[box cover]

Monkeybone

If anyone would have liked Monkeybone, it would have been this reviewer, an admitted fan of both director Henry Selick (who oversaw the production of Tim Burton's A Nightmare Before Christmas) and Brendan Fraser (who's so gorgeous, sexy, and talented that he's watchable in anything). But as marvelous as Selick's fantastic creatures and animated effects in Monkeybone are, there's something lacking. And what's lacking can be summed up in two words: Tim Burton. Selick on his own, it would seem, has a terrible sense of humor. From the opening Monkeybone-cartoon-within-a-film "Show Me the Monkey" to the oh-so-zany finale with Fraser and co-star Chris Kattan careening over blue-screen backgrounds suspended from a giant monkey balloon, Monkeybone just isn't funny. None of it. Oh, you can certainly tell that it's supposed to be. It's trying really, really hard to be. But alas, it is not. Fraser plays Stu Miley, a mild-mannered cartoonist who's about to break into the big time with a TV show based on his comic strip "Monkeybone," which stars an out-of-control monkey (voiced by John Turturro) who's really just a stand-in for Miley's fractured Id. After a car accident puts Stu into a coma, he desperately tries to escape from Down Town, the land of nightmares where he's trapped in limbo. When his attempt to steal an exit pass from Death (Whoopi Goldberg) goes wackily awry, Monkeybone swipes Stu's human form, leaving him stuck in the netherworld — and giving Fraser, the actor, a chance to run around acting like a human 'toon. The concepts — a parallel world of nightmares, a Freudian cartoon monkey, etc. — are terrific. But Selick wastes it all on a flat script by Batman/Batman Returns/M.A.N.T.I.S. hack Sam Hamm, which offers nothing fresh or even remotely funny. Also wasted is the large cast of supporting actors, including Bridget Fonda, Dave Foley, Giancarlo Esposito, Bob Odenkirk, Megan Mulally, Rose McGowan and Lisa Zane, all of whom it's easy to feel embarrassed for. Fox's Monkeybone: Special Edition DVD features a good anamorphic transfer (1.85:1) with audio in DTS 5.1, Dolby Digital 5.1, and Dolby 2.0 Surround. There's a whole lot of extras (or "Bone-us Features," as they're listed on the box), including a director's commentary, extended scenes and examples of animated scenes with optional commentary, still gallery, the theatrical trailer, and several TV spots. With an effects-intensive film like Monkeybone you'd figure that at least the behind-the-scenes stuff would be fun. Unfortunately, listening to director Selick is as exciting as hearing the grass grow. Keep-case.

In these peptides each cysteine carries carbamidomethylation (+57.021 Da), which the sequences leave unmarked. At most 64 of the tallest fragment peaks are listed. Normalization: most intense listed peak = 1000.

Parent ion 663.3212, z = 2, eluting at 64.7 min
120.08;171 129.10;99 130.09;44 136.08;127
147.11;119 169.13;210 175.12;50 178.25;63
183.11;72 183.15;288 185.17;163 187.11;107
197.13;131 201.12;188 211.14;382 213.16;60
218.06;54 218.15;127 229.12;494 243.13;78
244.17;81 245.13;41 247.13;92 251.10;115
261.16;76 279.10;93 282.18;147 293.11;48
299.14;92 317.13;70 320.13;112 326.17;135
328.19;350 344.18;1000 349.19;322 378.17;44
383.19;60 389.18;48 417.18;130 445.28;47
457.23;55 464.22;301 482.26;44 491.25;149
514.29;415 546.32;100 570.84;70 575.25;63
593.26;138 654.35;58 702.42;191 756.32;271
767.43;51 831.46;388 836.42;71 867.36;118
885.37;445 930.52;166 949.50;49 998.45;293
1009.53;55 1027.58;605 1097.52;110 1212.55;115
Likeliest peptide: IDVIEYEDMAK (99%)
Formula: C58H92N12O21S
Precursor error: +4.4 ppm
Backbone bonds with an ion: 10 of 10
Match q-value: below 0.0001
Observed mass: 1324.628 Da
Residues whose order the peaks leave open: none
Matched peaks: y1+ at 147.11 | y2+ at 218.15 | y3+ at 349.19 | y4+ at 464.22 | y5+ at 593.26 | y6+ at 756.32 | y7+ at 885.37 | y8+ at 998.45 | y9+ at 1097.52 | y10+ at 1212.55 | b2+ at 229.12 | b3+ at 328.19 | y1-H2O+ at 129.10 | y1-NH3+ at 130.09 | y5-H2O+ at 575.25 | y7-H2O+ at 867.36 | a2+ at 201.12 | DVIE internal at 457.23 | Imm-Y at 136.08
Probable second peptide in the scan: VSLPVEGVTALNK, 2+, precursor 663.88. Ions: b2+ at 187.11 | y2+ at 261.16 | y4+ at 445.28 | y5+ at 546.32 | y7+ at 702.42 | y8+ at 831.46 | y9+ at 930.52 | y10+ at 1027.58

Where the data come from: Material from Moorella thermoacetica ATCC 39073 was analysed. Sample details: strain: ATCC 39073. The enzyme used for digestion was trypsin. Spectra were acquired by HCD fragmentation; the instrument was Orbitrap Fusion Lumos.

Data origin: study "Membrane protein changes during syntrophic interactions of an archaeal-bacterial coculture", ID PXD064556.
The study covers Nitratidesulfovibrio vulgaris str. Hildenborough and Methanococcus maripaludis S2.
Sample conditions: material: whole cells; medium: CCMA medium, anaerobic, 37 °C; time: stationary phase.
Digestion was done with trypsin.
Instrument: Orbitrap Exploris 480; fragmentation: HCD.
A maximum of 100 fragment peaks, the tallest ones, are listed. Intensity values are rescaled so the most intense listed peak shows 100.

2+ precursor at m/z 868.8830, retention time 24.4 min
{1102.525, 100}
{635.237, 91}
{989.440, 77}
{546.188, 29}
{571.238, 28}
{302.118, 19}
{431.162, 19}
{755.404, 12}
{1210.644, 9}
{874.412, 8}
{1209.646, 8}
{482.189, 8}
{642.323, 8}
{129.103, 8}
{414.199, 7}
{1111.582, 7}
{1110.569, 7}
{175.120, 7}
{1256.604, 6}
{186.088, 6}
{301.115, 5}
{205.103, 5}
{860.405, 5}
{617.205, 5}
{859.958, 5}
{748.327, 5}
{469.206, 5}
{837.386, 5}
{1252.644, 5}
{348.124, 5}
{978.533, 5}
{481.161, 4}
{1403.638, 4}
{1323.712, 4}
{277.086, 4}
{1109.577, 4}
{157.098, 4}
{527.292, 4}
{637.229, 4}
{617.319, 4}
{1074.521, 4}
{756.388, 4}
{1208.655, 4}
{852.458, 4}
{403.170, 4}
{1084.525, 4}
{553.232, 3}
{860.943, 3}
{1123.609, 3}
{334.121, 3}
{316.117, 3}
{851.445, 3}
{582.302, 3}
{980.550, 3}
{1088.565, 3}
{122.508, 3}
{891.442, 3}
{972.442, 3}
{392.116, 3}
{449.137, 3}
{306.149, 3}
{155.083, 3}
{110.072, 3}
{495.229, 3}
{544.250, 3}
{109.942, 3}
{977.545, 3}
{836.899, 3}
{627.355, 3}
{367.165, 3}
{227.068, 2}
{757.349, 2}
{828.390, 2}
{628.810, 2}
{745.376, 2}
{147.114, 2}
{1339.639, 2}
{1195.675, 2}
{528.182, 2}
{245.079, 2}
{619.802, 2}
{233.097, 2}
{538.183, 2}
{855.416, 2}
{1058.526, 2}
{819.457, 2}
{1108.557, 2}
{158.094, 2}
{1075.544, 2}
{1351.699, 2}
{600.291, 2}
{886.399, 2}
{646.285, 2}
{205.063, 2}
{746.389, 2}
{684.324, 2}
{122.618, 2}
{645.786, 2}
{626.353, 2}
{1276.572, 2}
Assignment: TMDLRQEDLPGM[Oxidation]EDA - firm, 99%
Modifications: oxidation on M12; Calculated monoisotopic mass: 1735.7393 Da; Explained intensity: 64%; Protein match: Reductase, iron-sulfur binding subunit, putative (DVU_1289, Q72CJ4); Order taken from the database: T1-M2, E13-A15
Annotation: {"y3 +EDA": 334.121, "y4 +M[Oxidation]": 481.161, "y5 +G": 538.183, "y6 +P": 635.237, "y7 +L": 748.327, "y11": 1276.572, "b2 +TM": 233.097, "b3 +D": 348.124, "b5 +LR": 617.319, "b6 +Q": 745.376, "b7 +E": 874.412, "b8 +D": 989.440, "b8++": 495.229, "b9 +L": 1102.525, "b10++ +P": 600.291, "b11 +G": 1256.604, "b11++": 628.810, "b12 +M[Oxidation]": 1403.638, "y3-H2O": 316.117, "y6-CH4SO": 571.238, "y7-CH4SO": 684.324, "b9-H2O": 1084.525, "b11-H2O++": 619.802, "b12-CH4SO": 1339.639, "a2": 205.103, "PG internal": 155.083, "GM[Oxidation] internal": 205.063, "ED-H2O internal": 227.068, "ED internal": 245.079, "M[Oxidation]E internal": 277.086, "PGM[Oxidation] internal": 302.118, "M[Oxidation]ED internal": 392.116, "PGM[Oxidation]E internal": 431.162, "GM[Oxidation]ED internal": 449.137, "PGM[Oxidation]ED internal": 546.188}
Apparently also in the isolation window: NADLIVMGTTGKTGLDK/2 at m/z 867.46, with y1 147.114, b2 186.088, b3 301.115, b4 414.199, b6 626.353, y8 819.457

—Dawn Taylor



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